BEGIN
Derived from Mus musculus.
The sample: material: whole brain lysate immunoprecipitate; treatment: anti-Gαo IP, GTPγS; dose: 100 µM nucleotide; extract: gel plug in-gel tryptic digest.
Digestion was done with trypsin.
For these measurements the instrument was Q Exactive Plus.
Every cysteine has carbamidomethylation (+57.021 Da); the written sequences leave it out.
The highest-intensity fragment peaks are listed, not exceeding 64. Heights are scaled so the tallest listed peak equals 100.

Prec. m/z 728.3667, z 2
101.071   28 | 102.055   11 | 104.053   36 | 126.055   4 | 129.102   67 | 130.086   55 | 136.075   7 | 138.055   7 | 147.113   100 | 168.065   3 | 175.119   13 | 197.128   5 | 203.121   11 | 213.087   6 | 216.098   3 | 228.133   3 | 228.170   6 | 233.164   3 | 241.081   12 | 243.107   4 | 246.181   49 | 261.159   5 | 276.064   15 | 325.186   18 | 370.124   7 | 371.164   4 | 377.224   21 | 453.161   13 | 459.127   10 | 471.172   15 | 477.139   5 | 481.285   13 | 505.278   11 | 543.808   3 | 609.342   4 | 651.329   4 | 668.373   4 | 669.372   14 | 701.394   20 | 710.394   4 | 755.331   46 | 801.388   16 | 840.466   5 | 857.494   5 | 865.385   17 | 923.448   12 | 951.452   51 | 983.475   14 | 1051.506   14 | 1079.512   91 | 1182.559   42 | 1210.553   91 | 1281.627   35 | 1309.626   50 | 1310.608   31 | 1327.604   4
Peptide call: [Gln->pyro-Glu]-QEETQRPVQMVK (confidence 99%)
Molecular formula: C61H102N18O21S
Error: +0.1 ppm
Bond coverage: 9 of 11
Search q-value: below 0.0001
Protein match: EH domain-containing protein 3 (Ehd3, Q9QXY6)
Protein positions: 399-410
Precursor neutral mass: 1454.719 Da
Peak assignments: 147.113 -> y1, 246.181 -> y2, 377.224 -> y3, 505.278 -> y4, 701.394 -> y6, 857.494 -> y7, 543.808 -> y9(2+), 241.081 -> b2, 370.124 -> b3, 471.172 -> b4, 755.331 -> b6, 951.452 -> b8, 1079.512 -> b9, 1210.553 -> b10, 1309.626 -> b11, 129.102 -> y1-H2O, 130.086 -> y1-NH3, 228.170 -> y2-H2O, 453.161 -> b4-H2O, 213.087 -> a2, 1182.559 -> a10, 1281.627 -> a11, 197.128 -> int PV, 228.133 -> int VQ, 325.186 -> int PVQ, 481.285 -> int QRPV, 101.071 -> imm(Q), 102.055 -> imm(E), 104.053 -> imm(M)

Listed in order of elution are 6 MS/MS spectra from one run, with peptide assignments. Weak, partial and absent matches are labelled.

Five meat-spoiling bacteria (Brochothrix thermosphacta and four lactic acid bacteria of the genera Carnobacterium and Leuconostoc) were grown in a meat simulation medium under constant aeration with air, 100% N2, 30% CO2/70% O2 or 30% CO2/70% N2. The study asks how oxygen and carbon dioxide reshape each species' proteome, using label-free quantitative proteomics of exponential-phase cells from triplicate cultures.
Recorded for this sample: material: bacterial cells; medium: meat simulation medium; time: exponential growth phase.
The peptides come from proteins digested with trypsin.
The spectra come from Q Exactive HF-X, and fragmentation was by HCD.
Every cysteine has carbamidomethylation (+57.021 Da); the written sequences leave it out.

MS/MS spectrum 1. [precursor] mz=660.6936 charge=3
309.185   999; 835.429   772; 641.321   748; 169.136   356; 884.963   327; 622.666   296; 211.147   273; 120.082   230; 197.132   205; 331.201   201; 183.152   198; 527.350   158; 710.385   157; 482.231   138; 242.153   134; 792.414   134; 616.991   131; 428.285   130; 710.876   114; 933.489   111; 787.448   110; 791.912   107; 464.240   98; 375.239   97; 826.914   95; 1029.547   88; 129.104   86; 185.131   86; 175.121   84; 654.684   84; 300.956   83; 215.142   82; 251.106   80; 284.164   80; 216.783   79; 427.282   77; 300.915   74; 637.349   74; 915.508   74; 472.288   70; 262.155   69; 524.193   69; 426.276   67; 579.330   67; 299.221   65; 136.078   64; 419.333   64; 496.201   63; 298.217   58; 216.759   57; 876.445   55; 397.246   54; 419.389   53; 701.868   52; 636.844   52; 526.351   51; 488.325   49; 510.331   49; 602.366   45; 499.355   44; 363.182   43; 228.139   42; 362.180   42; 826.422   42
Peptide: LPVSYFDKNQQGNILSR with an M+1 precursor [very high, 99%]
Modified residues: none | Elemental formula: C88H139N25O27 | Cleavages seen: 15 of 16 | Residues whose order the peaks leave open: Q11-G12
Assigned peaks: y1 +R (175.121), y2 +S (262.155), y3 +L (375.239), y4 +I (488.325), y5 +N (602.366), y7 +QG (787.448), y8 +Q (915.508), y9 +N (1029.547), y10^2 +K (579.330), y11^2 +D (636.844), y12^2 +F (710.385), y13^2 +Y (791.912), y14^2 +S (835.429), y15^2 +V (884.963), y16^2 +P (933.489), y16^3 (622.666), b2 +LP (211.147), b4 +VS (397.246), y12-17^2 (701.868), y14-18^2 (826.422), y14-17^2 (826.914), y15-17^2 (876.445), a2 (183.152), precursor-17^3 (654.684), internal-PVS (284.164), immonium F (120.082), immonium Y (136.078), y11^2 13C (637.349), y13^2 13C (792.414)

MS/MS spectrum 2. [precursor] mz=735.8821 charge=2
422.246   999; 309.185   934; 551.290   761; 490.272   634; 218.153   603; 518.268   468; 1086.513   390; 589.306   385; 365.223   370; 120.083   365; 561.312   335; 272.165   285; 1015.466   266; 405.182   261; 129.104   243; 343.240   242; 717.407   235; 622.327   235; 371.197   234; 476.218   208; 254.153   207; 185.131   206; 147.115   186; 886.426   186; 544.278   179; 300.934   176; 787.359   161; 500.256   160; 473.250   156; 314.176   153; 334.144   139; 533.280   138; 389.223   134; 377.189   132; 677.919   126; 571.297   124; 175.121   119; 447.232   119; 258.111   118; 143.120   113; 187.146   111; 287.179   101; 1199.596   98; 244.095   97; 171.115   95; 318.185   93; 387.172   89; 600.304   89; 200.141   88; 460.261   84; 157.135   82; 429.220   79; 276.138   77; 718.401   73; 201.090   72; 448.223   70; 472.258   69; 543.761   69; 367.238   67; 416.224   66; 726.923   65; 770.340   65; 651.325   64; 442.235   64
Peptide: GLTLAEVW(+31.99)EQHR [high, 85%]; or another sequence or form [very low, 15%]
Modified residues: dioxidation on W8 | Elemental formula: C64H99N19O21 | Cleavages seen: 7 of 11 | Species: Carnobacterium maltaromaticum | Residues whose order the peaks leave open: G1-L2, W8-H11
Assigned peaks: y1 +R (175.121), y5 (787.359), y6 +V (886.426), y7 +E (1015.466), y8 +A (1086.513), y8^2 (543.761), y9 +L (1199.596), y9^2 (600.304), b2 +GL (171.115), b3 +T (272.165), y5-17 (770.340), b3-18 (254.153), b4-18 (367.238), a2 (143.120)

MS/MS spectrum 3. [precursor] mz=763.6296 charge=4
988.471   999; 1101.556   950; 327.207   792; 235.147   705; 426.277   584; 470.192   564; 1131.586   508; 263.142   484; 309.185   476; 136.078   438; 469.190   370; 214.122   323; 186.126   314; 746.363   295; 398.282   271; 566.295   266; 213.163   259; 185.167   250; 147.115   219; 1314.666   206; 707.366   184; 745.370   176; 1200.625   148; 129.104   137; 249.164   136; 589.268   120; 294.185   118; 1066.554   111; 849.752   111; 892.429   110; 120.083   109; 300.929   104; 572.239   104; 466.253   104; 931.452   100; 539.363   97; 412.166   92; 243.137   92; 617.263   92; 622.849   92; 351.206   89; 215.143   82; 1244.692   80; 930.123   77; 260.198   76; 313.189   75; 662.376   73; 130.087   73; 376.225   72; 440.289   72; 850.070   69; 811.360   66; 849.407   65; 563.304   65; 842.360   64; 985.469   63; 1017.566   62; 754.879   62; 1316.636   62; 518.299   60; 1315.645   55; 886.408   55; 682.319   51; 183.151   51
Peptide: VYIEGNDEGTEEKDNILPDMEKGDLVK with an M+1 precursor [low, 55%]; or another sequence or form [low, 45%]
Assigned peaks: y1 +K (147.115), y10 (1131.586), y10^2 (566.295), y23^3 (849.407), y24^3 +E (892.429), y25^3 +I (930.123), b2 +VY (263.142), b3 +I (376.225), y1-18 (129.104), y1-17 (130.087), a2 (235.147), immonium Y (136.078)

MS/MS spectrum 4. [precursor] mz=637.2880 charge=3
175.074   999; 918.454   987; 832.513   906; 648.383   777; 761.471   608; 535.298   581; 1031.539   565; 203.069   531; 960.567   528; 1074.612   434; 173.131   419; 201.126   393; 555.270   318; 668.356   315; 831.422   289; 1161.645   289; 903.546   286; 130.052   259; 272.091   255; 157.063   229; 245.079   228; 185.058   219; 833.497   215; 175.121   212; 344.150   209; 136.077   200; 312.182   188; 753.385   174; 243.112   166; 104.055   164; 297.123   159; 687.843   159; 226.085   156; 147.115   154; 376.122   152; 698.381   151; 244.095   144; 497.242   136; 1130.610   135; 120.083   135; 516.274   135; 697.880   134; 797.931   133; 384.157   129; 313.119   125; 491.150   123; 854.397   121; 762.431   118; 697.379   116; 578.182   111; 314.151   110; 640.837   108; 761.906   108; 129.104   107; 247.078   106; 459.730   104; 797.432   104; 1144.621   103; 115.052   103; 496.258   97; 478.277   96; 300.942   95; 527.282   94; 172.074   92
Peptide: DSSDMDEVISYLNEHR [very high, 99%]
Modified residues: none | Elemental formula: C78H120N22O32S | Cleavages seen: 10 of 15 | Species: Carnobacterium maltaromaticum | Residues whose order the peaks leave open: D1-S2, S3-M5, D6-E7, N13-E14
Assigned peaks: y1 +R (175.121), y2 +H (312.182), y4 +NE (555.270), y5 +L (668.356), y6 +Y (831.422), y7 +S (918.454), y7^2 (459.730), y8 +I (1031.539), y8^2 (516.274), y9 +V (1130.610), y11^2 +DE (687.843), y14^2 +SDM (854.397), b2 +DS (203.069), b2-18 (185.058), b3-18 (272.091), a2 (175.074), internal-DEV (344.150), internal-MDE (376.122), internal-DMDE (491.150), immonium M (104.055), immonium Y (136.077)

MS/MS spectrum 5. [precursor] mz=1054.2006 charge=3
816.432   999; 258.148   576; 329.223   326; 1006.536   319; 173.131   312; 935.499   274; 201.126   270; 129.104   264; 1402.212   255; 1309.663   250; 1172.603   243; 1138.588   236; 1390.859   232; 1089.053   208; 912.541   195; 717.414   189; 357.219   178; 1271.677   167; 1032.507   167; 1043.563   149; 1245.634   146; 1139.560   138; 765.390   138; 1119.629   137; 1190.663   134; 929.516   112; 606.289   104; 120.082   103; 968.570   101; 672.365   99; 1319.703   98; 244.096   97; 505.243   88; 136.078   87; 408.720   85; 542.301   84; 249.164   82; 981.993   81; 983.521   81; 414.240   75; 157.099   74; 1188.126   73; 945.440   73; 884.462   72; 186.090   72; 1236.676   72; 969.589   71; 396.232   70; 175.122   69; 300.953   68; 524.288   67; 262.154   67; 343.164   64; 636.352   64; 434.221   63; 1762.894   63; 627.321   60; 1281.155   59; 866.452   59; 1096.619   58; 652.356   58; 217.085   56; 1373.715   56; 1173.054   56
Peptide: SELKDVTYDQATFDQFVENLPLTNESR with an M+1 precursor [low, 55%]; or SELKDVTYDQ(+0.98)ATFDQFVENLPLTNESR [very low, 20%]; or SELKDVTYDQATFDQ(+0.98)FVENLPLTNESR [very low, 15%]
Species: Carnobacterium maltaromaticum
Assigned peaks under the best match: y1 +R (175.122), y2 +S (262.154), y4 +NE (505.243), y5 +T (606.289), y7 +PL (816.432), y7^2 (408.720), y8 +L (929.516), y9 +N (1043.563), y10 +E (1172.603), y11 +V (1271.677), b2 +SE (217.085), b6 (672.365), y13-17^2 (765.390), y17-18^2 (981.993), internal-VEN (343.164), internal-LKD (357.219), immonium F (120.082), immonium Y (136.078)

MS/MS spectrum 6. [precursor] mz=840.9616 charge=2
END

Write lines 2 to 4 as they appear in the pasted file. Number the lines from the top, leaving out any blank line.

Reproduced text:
The sample: material: whole brain lysate immunoprecipitate; treatment: anti-Gαo IP, GTPγS; dose: 100 µM nucleotide; extract: gel plug in-gel tryptic digest.
Digestion was done with trypsin.
For these measurements the instrument was Q Exactive Plus.